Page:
K(u)=A(ω,q)K1(ω,q,u)+B(ω,q)K2(ω,q,u)⟶(1−u)−izhω4 (22)

where the coefficients and are fixed by the IR in-falling boundary condition at the horizon. The retarded Green’s function can be obtained from the dual bulk fields. As an illustration, for scalar fields, one writes the on shell action which reduces to surface terms:

 S=∫d4p(2π)4e−Φ(z)f(z)a(z)32S(p,z)∂zS(p,z)∣∣z=zhz=0, (23)

Following the prescription in (36), after substitute Eq.(22) into surface terms of the on shell action, one can find that the spectral function which is related to the imaginary part of two point retarded Green’s function is proportional to the imaginary part of .

 ρ(ω,q)=−1πImG(ω,q)θ(ω2−q2)∝ImB(ω,q)A(ω,q), (24)

The numerical results of spectral function for scalar, pseudo-scalar, vector and axial-vector mesons are shown in Fig.1.

It can be seen from the results that in low temperature region the peaks which correspond to the poles of the Green’s function represent resonance mesons with their masses coinciding to the ones given at zero temperature(15). As the temperature increases, the meson states become unstable. It can be seen from the peaks which are shifted towards smaller values and the widths which become broader. Quantitatively, we can get more information by fitting the spectral function with a Breit-Wigner form:

 aωb(ω2−m2)2+Γ2+P(ω2). (25)

where and are the location and width of the peak respectively. is representing a continuum which is taken the form The melting temperature or the critical temperature can be defined from the Breit-Wigner form. That is, if the width of the peak is larger than its height, we can say that no peak can be distinguished anymore. The condition is shown as follow:

 h=aωb(ω2−m2)2+Γ2∣∣∣ω→m,h<Γ. (26)

Note that this definition of critical temperature is vague and subjective. In this paper, we will give the range of critical temperature by the condition: . The range of critical temperatures of scalar, pseudo-scalar, vector and axial-vector mesons are shown in Table.2.

The results of melting temperature imply that the mesonic quasiparticle state is dissolved around in above considerations. It is noted that the bulk coordinate plays the role of the running energy scale in boundary theory. As the Hawking temperature increases to around , the allowed value for is given by . Such a small value of z will cause the bVEV with approaches to zero as the power for the condensation . It can be understood that the vanishing bVEV which corresponds to the chiral condensation plays an important role in the dissolving of mesonic bound state. It can be deduced that these critical behaviors could be the sign of chiral symmetry restoration.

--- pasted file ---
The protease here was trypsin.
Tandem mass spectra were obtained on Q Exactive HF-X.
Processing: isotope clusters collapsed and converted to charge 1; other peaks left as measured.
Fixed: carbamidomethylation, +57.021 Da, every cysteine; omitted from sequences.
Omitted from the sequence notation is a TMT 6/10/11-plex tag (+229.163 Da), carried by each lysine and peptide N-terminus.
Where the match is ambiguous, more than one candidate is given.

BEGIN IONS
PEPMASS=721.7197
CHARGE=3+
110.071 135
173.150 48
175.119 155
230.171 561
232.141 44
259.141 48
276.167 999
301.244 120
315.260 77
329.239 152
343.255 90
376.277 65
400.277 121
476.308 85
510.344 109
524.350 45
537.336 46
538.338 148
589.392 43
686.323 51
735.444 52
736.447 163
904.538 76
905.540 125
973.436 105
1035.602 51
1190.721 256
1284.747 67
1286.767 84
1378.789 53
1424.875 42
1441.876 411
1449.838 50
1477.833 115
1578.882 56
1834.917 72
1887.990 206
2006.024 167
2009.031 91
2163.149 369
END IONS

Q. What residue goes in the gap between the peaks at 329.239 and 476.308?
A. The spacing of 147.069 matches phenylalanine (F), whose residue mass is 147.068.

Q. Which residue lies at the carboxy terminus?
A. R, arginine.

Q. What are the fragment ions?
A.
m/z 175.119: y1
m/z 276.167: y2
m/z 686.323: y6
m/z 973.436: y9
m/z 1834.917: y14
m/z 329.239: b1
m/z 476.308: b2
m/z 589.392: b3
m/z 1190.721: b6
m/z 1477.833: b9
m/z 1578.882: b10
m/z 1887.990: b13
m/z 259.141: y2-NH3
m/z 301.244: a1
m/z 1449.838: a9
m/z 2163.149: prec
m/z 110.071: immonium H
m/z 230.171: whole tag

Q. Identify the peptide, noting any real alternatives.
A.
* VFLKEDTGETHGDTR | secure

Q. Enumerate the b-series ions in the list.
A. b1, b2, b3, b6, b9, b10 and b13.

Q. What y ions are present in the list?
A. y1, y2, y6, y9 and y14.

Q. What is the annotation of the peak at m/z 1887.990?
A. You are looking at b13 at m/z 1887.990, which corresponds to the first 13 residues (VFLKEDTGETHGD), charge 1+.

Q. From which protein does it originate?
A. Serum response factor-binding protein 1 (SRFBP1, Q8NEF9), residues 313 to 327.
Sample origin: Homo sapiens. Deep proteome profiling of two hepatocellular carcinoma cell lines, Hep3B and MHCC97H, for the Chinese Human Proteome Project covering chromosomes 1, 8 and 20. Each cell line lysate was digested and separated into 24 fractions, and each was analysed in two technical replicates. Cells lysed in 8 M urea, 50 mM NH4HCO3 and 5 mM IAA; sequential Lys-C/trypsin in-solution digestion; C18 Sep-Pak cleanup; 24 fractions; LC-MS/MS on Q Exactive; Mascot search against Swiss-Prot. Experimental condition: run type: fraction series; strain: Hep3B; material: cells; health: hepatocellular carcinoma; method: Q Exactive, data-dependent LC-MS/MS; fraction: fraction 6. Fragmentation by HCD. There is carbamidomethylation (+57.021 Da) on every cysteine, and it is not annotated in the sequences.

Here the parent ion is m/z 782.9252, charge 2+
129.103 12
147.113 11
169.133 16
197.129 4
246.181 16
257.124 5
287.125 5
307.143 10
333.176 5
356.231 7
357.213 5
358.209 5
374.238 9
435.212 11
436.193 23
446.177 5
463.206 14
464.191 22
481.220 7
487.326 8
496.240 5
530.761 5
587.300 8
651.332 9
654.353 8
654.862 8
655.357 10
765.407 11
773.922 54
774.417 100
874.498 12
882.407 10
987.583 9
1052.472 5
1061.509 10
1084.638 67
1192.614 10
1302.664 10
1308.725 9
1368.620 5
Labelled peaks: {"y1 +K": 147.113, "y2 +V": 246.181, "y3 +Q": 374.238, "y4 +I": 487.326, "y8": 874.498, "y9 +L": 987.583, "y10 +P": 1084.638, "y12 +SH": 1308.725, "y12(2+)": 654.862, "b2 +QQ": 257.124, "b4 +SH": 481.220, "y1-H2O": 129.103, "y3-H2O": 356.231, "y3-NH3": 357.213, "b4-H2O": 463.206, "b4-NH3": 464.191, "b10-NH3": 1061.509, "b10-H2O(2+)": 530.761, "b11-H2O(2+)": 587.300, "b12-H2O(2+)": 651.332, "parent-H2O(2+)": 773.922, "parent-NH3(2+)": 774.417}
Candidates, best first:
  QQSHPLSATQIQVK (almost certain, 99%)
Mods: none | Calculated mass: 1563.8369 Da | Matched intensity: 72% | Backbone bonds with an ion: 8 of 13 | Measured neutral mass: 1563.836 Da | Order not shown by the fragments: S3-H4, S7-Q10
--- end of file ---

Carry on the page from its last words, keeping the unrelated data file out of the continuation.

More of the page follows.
From the Breit-Wigner form, we can determine quantitatively the relation between the mass of mesons and the temperature. The results are shown in Fig.2.

It can be seen explicitly that as temperature increases the masses of mesons decrease linearly in low temperature region (). Note that around critical temperature , the spectral function becomes so flat that the numerical fitting has a big ambiguity. It is believed that the mass of scalar and pseudo-scalar mesons will increase slightly around critical temperature, though we can not see here for the large ambiguity. While for vector and axial-vector, the decreasing of mass in medium agrees with other analysis (37); (38); (39). The more precise way to study the dependences of temperature is to calculate the quasinormal modes of mesons. We leave it for future study.

## Iv back-reaction effects of bulk vacuum

In this section, we will investigate the back-reaction effects of bulk vacuum which includes the quark mass and condensate. In (40), a fully back-reacted holographic QCD has been constructed. It was found that the back reaction has only small effects on meson spectra. It is interesting to check its influence on the mass spectra with finite temperature. Let us begin with the following 5-dimensional action,

 S=∫d5x√^g(−^R+Tr[|DX|2+V(X)]), (27)

For simplicity we do not take the dilaton field into account in the action. is the five dimensional Ricci scalar. is the bulk scalar field in Eq.(4) with the bulk vacuum expectation form . The bVEV relates to quark mass and condensates in Eq.(9) and Eq.(10). After taking the trace, the action is rewritten as follow:

 S=∫d5x√^g(−^R+12∂Mv∂Mv+V(v)), (28)

with . To obtain the black hole solution, we consider the deformed AdSBH background,

 ds2=e2A(z)z2(f(z)dt2−d→x2−dz2f(z)). (29)

The equations of motion are

 12^gMN(−^R+12∂Pv∂Pv+V(v))+^RMN−12∂Mv∂Nv = 0 (30) ∂V(v)∂v−1√^g∂M(√^g^gMN∂Nv) = 0 (31)

The , and components of the gravitational field equations are respectively:

 A′′+A′(f′2f−2z)+A′2+2z2+v′212−f′2zf−e2AV(v)6z2f = 0 (32) f′′+f′(6A′−6z)+f(6A′′+6A′2+12v′2+12z2−12A′z)−e2AV(v)z2 = 0 (33) A′2+A′(f′4f−2z)+(1z2−e2AV(v)+3zf′12z2f−v′224) = 0 (34)